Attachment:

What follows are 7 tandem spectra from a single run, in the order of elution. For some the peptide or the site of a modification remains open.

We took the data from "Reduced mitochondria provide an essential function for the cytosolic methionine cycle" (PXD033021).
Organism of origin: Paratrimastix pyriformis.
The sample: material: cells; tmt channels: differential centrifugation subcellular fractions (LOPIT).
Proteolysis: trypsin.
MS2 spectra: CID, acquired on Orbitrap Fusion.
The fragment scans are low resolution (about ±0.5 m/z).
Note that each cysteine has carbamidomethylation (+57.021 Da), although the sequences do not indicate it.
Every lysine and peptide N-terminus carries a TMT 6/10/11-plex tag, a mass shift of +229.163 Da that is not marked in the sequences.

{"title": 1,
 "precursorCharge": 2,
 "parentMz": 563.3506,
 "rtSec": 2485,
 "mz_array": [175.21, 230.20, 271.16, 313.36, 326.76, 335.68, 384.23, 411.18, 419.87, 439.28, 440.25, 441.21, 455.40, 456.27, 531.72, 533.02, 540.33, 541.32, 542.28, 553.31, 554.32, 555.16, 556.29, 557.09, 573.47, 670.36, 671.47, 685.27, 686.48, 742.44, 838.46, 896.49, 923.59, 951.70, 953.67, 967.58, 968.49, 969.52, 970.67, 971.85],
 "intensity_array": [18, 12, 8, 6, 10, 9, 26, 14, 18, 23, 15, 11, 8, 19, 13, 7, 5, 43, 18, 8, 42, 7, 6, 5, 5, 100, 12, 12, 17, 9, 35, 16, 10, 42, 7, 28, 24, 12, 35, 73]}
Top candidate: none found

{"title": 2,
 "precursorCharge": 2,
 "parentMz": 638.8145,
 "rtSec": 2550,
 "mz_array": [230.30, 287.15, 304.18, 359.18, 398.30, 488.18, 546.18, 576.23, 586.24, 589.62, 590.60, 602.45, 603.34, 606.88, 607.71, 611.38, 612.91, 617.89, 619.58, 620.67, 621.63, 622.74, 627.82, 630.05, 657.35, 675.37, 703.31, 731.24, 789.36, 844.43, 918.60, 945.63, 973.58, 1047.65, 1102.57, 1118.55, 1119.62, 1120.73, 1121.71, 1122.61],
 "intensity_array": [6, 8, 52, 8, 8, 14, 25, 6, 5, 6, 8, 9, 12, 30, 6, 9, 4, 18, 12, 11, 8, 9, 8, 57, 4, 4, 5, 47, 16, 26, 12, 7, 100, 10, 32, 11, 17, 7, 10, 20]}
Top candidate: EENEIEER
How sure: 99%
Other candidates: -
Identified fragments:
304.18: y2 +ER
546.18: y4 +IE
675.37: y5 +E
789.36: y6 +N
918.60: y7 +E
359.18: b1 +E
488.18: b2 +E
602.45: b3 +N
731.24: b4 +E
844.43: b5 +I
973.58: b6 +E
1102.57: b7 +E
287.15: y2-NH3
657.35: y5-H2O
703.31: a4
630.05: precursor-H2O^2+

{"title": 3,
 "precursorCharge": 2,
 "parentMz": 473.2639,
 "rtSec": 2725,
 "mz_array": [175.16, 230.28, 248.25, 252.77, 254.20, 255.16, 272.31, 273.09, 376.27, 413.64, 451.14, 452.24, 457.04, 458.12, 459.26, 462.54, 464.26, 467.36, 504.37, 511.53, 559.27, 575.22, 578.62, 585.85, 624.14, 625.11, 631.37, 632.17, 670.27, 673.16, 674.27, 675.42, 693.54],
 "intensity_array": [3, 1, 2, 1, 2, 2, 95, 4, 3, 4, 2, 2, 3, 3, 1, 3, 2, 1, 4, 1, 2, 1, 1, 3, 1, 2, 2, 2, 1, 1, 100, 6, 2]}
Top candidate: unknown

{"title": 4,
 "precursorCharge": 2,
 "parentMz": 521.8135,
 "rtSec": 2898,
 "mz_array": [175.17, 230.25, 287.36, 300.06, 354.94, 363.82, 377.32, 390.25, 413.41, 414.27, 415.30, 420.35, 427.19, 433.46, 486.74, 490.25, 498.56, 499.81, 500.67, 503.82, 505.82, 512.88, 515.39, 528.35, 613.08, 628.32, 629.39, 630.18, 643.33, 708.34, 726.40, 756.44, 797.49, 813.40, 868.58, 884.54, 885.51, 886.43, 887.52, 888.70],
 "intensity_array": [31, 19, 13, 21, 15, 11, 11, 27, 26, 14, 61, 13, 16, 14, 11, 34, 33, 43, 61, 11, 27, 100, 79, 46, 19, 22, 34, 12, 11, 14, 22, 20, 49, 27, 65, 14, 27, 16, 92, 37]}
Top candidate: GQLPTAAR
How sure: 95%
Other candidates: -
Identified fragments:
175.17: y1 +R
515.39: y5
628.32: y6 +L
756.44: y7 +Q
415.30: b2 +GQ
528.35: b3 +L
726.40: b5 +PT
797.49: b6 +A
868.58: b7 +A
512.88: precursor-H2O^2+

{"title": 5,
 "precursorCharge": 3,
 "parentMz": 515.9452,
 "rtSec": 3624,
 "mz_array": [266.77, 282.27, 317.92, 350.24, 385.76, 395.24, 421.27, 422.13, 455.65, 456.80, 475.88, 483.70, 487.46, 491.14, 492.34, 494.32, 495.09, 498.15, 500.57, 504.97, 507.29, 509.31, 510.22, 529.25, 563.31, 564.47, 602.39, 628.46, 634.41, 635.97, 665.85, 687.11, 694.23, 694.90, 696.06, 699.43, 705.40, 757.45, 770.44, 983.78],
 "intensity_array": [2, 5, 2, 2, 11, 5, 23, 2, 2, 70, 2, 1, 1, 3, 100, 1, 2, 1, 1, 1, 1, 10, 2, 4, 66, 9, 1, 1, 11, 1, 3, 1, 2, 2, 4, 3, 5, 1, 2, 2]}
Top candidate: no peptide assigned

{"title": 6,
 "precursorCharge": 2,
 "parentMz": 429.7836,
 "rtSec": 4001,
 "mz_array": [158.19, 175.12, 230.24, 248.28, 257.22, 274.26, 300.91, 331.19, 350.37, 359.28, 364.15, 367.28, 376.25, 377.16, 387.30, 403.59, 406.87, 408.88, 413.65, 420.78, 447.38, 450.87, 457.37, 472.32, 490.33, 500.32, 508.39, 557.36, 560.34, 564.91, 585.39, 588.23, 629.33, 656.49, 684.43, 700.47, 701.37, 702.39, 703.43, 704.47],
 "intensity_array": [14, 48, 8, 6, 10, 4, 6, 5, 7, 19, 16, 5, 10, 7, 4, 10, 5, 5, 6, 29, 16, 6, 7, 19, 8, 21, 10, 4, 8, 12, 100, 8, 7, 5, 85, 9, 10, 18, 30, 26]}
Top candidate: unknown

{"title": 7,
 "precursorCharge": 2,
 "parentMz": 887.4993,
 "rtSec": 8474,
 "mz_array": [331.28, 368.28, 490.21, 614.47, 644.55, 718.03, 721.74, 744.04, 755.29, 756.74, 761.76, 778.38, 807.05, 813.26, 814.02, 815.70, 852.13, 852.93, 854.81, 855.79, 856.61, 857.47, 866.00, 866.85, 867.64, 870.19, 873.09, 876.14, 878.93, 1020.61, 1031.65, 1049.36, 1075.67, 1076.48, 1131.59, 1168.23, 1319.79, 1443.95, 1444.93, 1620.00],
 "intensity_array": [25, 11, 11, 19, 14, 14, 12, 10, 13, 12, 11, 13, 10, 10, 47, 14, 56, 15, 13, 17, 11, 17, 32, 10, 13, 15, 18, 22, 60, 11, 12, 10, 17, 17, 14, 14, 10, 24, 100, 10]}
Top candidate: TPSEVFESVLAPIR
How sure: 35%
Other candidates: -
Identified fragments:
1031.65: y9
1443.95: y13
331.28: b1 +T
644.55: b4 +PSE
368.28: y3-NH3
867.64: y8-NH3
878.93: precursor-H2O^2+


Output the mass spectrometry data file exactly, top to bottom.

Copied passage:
What follows are 7 tandem spectra from a single run, in the order of elution. For some the peptide or the site of a modification remains open.

We took the data from "Reduced mitochondria provide an essential function for the cytosolic methionine cycle" (PXD033021).
Organism of origin: Paratrimastix pyriformis.
The sample: material: cells; tmt channels: differential centrifugation subcellular fractions (LOPIT).
Proteolysis: trypsin.
MS2 spectra: CID, acquired on Orbitrap Fusion.
The fragment scans are low resolution (about ±0.5 m/z).
Note that each cysteine has carbamidomethylation (+57.021 Da), although the sequences do not indicate it.
Every lysine and peptide N-terminus carries a TMT 6/10/11-plex tag, a mass shift of +229.163 Da that is not marked in the sequences.

{"title": 1,
 "precursorCharge": 2,
 "parentMz": 563.3506,
 "rtSec": 2485,
 "mz_array": [175.21, 230.20, 271.16, 313.36, 326.76, 335.68, 384.23, 411.18, 419.87, 439.28, 440.25, 441.21, 455.40, 456.27, 531.72, 533.02, 540.33, 541.32, 542.28, 553.31, 554.32, 555.16, 556.29, 557.09, 573.47, 670.36, 671.47, 685.27, 686.48, 742.44, 838.46, 896.49, 923.59, 951.70, 953.67, 967.58, 968.49, 969.52, 970.67, 971.85],
 "intensity_array": [18, 12, 8, 6, 10, 9, 26, 14, 18, 23, 15, 11, 8, 19, 13, 7, 5, 43, 18, 8, 42, 7, 6, 5, 5, 100, 12, 12, 17, 9, 35, 16, 10, 42, 7, 28, 24, 12, 35, 73]}
Top candidate: none found

{"title": 2,
 "precursorCharge": 2,
 "parentMz": 638.8145,
 "rtSec": 2550,
 "mz_array": [230.30, 287.15, 304.18, 359.18, 398.30, 488.18, 546.18, 576.23, 586.24, 589.62, 590.60, 602.45, 603.34, 606.88, 607.71, 611.38, 612.91, 617.89, 619.58, 620.67, 621.63, 622.74, 627.82, 630.05, 657.35, 675.37, 703.31, 731.24, 789.36, 844.43, 918.60, 945.63, 973.58, 1047.65, 1102.57, 1118.55, 1119.62, 1120.73, 1121.71, 1122.61],
 "intensity_array": [6, 8, 52, 8, 8, 14, 25, 6, 5, 6, 8, 9, 12, 30, 6, 9, 4, 18, 12, 11, 8, 9, 8, 57, 4, 4, 5, 47, 16, 26, 12, 7, 100, 10, 32, 11, 17, 7, 10, 20]}
Top candidate: EENEIEER
How sure: 99%
Other candidates: -
Identified fragments:
304.18: y2 +ER
546.18: y4 +IE
675.37: y5 +E
789.36: y6 +N
918.60: y7 +E
359.18: b1 +E
488.18: b2 +E
602.45: b3 +N
731.24: b4 +E
844.43: b5 +I
973.58: b6 +E
1102.57: b7 +E
287.15: y2-NH3
657.35: y5-H2O
703.31: a4
630.05: precursor-H2O^2+

{"title": 3,
 "precursorCharge": 2,
 "parentMz": 473.2639,
 "rtSec": 2725,
 "mz_array": [175.16, 230.28, 248.25, 252.77, 254.20, 255.16, 272.31, 273.09, 376.27, 413.64, 451.14, 452.24, 457.04, 458.12, 459.26, 462.54, 464.26, 467.36, 504.37, 511.53, 559.27, 575.22, 578.62, 585.85, 624.14, 625.11, 631.37, 632.17, 670.27, 673.16, 674.27, 675.42, 693.54],
 "intensity_array": [3, 1, 2, 1, 2, 2, 95, 4, 3, 4, 2, 2, 3, 3, 1, 3, 2, 1, 4, 1, 2, 1, 1, 3, 1, 2, 2, 2, 1, 1, 100, 6, 2]}
Top candidate: unknown

{"title": 4,
 "precursorCharge": 2,
 "parentMz": 521.8135,
 "rtSec": 2898,
 "mz_array": [175.17, 230.25, 287.36, 300.06, 354.94, 363.82, 377.32, 390.25, 413.41, 414.27, 415.30, 420.35, 427.19, 433.46, 486.74, 490.25, 498.56, 499.81, 500.67, 503.82, 505.82, 512.88, 515.39, 528.35, 613.08, 628.32, 629.39, 630.18, 643.33, 708.34, 726.40, 756.44, 797.49, 813.40, 868.58, 884.54, 885.51, 886.43, 887.52, 888.70],
 "intensity_array": [31, 19, 13, 21, 15, 11, 11, 27, 26, 14, 61, 13, 16, 14, 11, 34, 33, 43, 61, 11, 27, 100, 79, 46, 19, 22, 34, 12, 11, 14, 22, 20, 49, 27, 65, 14, 27, 16, 92, 37]}
Top candidate: GQLPTAAR
How sure: 95%
Other candidates: -
Identified fragments:
175.17: y1 +R
515.39: y5
628.32: y6 +L
756.44: y7 +Q
415.30: b2 +GQ
528.35: b3 +L
726.40: b5 +PT
797.49: b6 +A
868.58: b7 +A
512.88: precursor-H2O^2+

{"title": 5,
 "precursorCharge": 3,
 "parentMz": 515.9452,
 "rtSec": 3624,
 "mz_array": [266.77, 282.27, 317.92, 350.24, 385.76, 395.24, 421.27, 422.13, 455.65, 456.80, 475.88, 483.70, 487.46, 491.14, 492.34, 494.32, 495.09, 498.15, 500.57, 504.97, 507.29, 509.31, 510.22, 529.25, 563.31, 564.47, 602.39, 628.46, 634.41, 635.97, 665.85, 687.11, 694.23, 694.90, 696.06, 699.43, 705.40, 757.45, 770.44, 983.78],
 "intensity_array": [2, 5, 2, 2, 11, 5, 23, 2, 2, 70, 2, 1, 1, 3, 100, 1, 2, 1, 1, 1, 1, 10, 2, 4, 66, 9, 1, 1, 11, 1, 3, 1, 2, 2, 4, 3, 5, 1, 2, 2]}
Top candidate: no peptide assigned

{"title": 6,
 "precursorCharge": 2,
 "parentMz": 429.7836,
 "rtSec": 4001,
 "mz_array": [158.19, 175.12, 230.24, 248.28, 257.22, 274.26, 300.91, 331.19, 350.37, 359.28, 364.15, 367.28, 376.25, 377.16, 387.30, 403.59, 406.87, 408.88, 413.65, 420.78, 447.38, 450.87, 457.37, 472.32, 490.33, 500.32, 508.39, 557.36, 560.34, 564.91, 585.39, 588.23, 629.33, 656.49, 684.43, 700.47, 701.37, 702.39, 703.43, 704.47],
 "intensity_array": [14, 48, 8, 6, 10, 4, 6, 5, 7, 19, 16, 5, 10, 7, 4, 10, 5, 5, 6, 29, 16, 6, 7, 19, 8, 21, 10, 4, 8, 12, 100, 8, 7, 5, 85, 9, 10, 18, 30, 26]}
Top candidate: unknown

{"title": 7,
 "precursorCharge": 2,
 "parentMz": 887.4993,
 "rtSec": 8474,
 "mz_array": [331.28, 368.28, 490.21, 614.47, 644.55, 718.03, 721.74, 744.04, 755.29, 756.74, 761.76, 778.38, 807.05, 813.26, 814.02, 815.70, 852.13, 852.93, 854.81, 855.79, 856.61, 857.47, 866.00, 866.85, 867.64, 870.19, 873.09, 876.14, 878.93, 1020.61, 1031.65, 1049.36, 1075.67, 1076.48, 1131.59, 1168.23, 1319.79, 1443.95, 1444.93, 1620.00],
 "intensity_array": [25, 11, 11, 19, 14, 14, 12, 10, 13, 12, 11, 13, 10, 10, 47, 14, 56, 15, 13, 17, 11, 17, 32, 10, 13, 15, 18, 22, 60, 11, 12, 10, 17, 17, 14, 14, 10, 24, 100, 10]}
Top candidate: TPSEVFESVLAPIR
How sure: 35%
Other candidates: -
Identified fragments:
1031.65: y9
1443.95: y13
331.28: b1 +T
644.55: b4 +PSE
368.28: y3-NH3
867.64: y8-NH3
878.93: precursor-H2O^2+